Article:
Hit me up if you can think of something specific you want discussed around these topics, and as always feedback is welcomed!

The full session list for Office 365 Engage can be found here: https://office365engage.com/sessions/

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Using variables with Invoke-Command in Remote PowerShell sessions in Exchange Online

As many of you probably know, Remote PowerShell sessions connected to Exchange Online run in the “no language” mode. This can easily be verified via:

(Get-PSSession | ? {($_.configurationname -eq "microsoft.exchange") -and ($_.Runspace.ConnectionInfo.ConnectionUri.Host -eq "outlook.office365.com")}).Runspace.SessionStateProxy.LanguageMode

Same applies to Skype for Business Online sessions, and in general is a pain in the royal behinds, as it prevents you from using variables, operators and everything else that can make your life easier. There are certain workarounds available, but in general they are still subject to limitations and can make the code very complex.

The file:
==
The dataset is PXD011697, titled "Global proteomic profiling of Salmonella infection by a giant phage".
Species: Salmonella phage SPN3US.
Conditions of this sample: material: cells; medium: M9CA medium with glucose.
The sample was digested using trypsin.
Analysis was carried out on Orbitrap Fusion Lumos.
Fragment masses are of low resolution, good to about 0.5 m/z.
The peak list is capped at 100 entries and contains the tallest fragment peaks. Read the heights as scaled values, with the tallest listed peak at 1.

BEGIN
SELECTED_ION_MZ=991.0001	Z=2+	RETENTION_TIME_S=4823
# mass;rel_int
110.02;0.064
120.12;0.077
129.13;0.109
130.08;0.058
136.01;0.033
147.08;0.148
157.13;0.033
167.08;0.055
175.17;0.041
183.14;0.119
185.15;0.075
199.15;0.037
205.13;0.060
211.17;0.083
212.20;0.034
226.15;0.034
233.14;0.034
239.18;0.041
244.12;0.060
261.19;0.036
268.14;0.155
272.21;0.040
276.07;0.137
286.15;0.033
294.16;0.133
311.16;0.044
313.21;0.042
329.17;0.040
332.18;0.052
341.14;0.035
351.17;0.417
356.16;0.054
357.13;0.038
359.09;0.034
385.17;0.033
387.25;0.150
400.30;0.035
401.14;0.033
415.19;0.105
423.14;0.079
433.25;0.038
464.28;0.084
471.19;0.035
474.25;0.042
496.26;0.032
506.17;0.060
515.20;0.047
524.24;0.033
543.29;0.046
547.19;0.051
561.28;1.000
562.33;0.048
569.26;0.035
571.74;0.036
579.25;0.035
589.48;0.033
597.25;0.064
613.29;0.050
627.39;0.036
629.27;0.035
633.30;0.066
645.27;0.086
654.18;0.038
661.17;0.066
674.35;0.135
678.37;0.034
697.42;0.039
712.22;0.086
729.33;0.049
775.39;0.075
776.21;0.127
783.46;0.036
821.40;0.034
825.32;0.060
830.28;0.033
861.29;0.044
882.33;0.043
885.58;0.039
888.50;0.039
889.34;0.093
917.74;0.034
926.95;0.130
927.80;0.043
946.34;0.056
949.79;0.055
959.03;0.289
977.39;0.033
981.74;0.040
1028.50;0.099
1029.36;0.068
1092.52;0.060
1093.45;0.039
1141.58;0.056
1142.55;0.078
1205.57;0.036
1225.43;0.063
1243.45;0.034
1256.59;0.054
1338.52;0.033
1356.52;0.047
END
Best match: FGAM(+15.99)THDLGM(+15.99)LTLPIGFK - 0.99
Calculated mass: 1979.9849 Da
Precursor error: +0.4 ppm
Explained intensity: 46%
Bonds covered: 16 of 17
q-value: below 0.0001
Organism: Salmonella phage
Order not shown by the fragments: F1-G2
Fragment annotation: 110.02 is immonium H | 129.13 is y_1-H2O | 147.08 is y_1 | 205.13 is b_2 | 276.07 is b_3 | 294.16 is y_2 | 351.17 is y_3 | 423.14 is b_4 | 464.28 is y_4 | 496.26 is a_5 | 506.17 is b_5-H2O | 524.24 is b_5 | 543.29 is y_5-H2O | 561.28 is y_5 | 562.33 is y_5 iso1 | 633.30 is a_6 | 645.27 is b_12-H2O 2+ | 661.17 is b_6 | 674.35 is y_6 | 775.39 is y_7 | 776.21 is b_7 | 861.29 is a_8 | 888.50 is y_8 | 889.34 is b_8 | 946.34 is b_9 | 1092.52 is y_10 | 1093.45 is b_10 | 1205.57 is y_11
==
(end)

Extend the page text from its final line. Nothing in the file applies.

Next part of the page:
Another important limitation with Remote PowerShell sessions is the sessions stability. Everyone that has used some long running script in Exchange Online has run into this, and it’s not pretty. Some code optimizations are mandatory for such cases, and Microsoft has posted some guidance around them on the Exchange blog. Even those recommendations suffer from the aforementioned “no language mode” problem!

To better illustrate the issue, let’s take a look at the following example: we want to get a list of details for all the mailboxes in our company created after specific date. We can certainly use server-side filters to achieve this, which greatly increases efficiency:

Get-Mailbox -Filter {WhenMailboxCreated -gt "01 Jan 2016"}

With the recommendations from the blog article in mind however, we might want to use the Invoke-Command approach and return only the data that we need instead of the full objects. Using the $session variable to designate a currently opened ExO session, a working solution will look something like this: